• After viewing, ask students to share their observations about the concept of verification in journalism. Why is verification important? How should journalists deal with potentially important details that cannot be verified? Should they simply leave these out of their reporting, or is there another approach? What do students think good sourcing looks like in a news report? What sources were cited in the news reports they read, and which, if any, were missing at this stage of the story’s development? (For example, very little information was available from the police.) How does verification and good sourcing help to minimize bias?
    • Tell students: Several journalists mentioned the tendency of readers to form their opinions early on and to often ignore updates that challenge those opinions. Why do you think this happens, based on what you’ve learned so far, and what can we do to avoid that tendency in ourselves?
    • Ask: What can we as consumers of news and information learn from journalists’ strategies and apply to our own consumption of news and information, especially during breaking news events? Looking back at the articles we examined, how might you have tried to verify what you read?
  3. Offer Time for Journal Reflection

    Finish the lesson by asking students to reflect privately in their journals about how what they’ve learned today might change the way they consume and share news. How have the lessons and videos they’ve encountered thus far made them think differently about the news and information they get via social media? Thinking back, do they have any questions about the information they received and shared regarding Ferguson when the events were unfolding?

Related events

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How can we help young people develop healthy habits of questioning the news and also producing it themselves as 21st century media makers? How are new media formats shaping our students views of the world?In this workshop we will analyze the choices journalists make and the impact of those choices. Teachers will gain strategies for helping students analyze and evaluate news, make informed decisions, and become effective active participants in today’s complex information landscape.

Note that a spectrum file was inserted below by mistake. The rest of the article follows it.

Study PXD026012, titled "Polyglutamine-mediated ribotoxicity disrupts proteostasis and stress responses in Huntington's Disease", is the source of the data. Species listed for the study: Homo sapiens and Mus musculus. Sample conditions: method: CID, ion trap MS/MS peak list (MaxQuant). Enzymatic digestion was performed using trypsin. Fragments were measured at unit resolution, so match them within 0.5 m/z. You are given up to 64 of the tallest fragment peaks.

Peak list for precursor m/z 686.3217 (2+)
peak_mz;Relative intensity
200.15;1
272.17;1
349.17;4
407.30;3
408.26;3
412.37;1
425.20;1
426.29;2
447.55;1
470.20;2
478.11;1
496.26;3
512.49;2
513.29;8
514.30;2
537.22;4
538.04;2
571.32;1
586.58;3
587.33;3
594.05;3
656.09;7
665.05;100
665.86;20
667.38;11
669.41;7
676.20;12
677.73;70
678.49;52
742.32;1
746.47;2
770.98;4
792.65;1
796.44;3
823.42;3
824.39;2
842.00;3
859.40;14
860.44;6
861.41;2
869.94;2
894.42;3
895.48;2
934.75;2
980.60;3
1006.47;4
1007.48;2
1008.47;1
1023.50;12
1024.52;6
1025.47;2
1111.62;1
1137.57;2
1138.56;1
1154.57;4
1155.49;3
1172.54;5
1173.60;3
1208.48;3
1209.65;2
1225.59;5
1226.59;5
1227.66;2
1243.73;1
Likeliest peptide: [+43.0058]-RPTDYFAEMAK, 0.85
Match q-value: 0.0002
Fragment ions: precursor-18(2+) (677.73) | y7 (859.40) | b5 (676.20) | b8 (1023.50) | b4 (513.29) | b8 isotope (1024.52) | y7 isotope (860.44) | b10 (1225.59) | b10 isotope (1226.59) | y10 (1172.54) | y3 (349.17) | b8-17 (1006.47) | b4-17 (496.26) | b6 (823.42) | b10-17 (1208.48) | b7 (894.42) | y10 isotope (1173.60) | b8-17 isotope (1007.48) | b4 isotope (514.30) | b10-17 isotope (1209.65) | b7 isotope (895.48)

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Facing Ferguson: News Literacy in a Digital Age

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Changemakers and Upstanders: Striving for Social Justice in our Times

Social justice requires a understanding of history and its legacies. Those legacies shape our response to injustice today. Join us and the Edmond J. Safra Center for Ethics as we explore ways to deepen our understanding of civic action for ourselves and our students. Featuring Danielle Allen, Director of the Edmond J. Safra Center for Ethics and James Bryant Conant University Professor at Harvard University. Professor Allen will engage us in understanding participation and civic action with her framework “10 Questions for Change Makers.”